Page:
Community divided over government tracing app
THE Federal Government's new coronavirus tracing app has divided the Warwick community, with some accepting it as necessary and other fearing their information will be "misused".
The "Covidsafe" app maintains a log of Bluetooth connections a person's phone makes with devices they come into contact with that also have the app installed, which is refreshed every 21 days.
The Federal Government has also stated that this process is completed without actually tracing the user's location and that just under half of the Australian population will need to have the app for it to be effective in halting the spread of coronavirus.
Rose City FM station engineer Chris Maddock said he is reluctant to install the app until it has been proven to be both safe and effective.
"I'm not in a hurry (to download it) - I understand where it's coming from and what they're trying to do, I just don't trust the government," Mr Maddock said.
"I'm not being paranoid - they've proven time and again that you can't trust them.
I think that using technology certainly has merit, but it's the potential misuse of the information that I'm concerned about."
As a 66-year-old man with a chronic health condition, Mr Maddock said the coronavirus pandemic had been especially concerning for him and his family.
"It's a bit worrying because I already have health issues of my own, and it would most likely be the end of me if I got it badly," he said.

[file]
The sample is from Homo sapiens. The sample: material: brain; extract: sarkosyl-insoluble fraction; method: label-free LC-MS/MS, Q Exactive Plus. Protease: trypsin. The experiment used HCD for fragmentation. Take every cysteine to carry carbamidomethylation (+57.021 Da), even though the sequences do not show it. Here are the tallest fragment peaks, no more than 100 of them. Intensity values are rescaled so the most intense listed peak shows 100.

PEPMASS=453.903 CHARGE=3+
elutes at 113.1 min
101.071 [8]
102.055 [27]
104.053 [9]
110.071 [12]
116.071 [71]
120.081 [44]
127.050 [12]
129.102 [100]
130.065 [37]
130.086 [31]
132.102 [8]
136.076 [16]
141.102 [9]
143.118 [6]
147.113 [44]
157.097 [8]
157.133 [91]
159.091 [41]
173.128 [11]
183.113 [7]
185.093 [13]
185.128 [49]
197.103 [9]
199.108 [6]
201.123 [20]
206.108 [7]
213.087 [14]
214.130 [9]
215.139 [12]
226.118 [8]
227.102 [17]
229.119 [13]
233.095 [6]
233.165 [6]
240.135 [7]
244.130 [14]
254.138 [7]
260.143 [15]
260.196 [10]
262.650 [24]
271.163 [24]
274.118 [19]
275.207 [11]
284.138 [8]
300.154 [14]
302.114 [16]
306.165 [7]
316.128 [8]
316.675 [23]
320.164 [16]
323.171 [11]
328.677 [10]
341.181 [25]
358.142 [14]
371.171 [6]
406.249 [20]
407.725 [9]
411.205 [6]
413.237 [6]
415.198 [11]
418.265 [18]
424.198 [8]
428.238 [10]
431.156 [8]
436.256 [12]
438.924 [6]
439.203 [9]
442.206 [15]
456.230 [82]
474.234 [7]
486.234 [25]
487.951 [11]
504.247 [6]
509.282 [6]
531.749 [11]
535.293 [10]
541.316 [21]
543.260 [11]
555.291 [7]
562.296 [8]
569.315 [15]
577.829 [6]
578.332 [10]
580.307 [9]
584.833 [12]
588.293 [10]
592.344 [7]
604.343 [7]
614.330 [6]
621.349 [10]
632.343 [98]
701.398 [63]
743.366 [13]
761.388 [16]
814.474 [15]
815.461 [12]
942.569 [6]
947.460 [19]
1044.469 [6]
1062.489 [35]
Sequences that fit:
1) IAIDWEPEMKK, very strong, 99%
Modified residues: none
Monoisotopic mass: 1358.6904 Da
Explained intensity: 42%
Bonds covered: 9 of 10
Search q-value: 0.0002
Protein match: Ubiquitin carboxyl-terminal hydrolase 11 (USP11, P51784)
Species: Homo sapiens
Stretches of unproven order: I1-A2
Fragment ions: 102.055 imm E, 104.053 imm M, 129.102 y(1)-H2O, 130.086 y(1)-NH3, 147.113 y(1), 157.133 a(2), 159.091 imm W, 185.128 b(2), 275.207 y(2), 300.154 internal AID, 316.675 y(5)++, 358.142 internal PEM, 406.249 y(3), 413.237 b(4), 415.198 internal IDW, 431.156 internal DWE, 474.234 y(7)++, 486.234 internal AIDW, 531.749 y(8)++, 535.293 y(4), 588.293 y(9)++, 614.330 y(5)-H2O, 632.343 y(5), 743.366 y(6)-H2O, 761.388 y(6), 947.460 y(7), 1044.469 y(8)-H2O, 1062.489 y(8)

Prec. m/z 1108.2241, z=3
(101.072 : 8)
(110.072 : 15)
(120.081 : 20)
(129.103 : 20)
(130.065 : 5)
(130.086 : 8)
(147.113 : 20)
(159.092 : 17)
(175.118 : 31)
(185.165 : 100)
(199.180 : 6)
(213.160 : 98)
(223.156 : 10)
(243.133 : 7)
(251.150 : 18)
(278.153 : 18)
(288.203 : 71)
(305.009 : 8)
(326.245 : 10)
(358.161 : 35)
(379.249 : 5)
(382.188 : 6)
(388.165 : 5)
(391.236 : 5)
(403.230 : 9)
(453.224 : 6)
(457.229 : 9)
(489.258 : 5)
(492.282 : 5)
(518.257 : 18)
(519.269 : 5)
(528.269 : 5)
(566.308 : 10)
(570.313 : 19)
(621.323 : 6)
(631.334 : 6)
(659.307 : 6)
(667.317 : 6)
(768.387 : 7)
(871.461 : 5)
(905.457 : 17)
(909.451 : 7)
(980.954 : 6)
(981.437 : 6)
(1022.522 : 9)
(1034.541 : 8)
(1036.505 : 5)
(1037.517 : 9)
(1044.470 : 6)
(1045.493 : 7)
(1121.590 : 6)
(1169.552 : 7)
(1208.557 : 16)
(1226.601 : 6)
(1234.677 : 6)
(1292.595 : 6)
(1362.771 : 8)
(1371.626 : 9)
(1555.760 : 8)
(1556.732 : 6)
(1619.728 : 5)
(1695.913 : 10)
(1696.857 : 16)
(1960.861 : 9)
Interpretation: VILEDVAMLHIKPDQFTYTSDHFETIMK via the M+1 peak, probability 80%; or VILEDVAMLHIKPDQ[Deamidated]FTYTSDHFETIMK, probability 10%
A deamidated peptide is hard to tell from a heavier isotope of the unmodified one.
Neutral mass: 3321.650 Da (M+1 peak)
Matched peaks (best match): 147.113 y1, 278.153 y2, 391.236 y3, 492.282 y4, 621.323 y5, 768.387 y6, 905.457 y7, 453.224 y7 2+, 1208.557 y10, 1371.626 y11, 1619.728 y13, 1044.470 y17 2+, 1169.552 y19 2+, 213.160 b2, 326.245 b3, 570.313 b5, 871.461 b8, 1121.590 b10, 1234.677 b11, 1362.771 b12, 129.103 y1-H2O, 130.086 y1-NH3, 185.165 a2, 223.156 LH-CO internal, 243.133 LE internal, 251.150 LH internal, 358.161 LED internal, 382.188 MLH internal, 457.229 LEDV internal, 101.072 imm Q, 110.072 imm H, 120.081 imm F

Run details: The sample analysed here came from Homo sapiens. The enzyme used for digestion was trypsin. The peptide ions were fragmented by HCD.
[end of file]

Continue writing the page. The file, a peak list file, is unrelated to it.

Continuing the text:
"People don't realise that we're still learning about the coronavirus - it's a novel virus and has never infected us before, and we have no defences against it.
But at the same time, I've come to terms with it - so long as people are doing the right thing and making their best efforts, I don't think there's going to be a problem."
However, for Warwick resident Jayne Shelley, already being an active social media user removed any perceived threat from the Covidsafe app.
"I'm on Facebook, so I'm fully aware that I'm being tracked all the time anyway, and the fact that I'm being spied on doesn't actually bother me," Mrs Shelley said.
"If the government want to track where I'm going, that's fine - it's nothing more than Facebook, and they're far more likely to sell my information.
(The app) only took about a minute to install - it was so fast, and they hardly wanted any of my actual information."
Mrs Shelley encouraged other members of the Warwick community to download the app, saying it seemed at most a small inconvenience in exchange for a gradual return to normalcy.
"One concern could be that it could be difficult for those who aren't already tech-savvy, like the elderly," she said.
"But, it's a bit like vaccinations - you need a herd.
I think the more people we get on board, hopefully the more we can actually get some of our freedom back - it would be a bit useless if there's only a handful of us running around town with it on."
However, for other members of the Warwick community like Mr Maddock, continued social distancing measures remain the safest route for now.
"We need continued social distancing just to make it so (the virus) naturally dies away," he said.
"Fastidiously keeping social distancing, washing hands, and disinfecting stuff will just have to become the norm - otherwise we'll get another wave through.
You have to take stricter measures until you know things for sure - how to stop the worst case, rather than achieve the best case."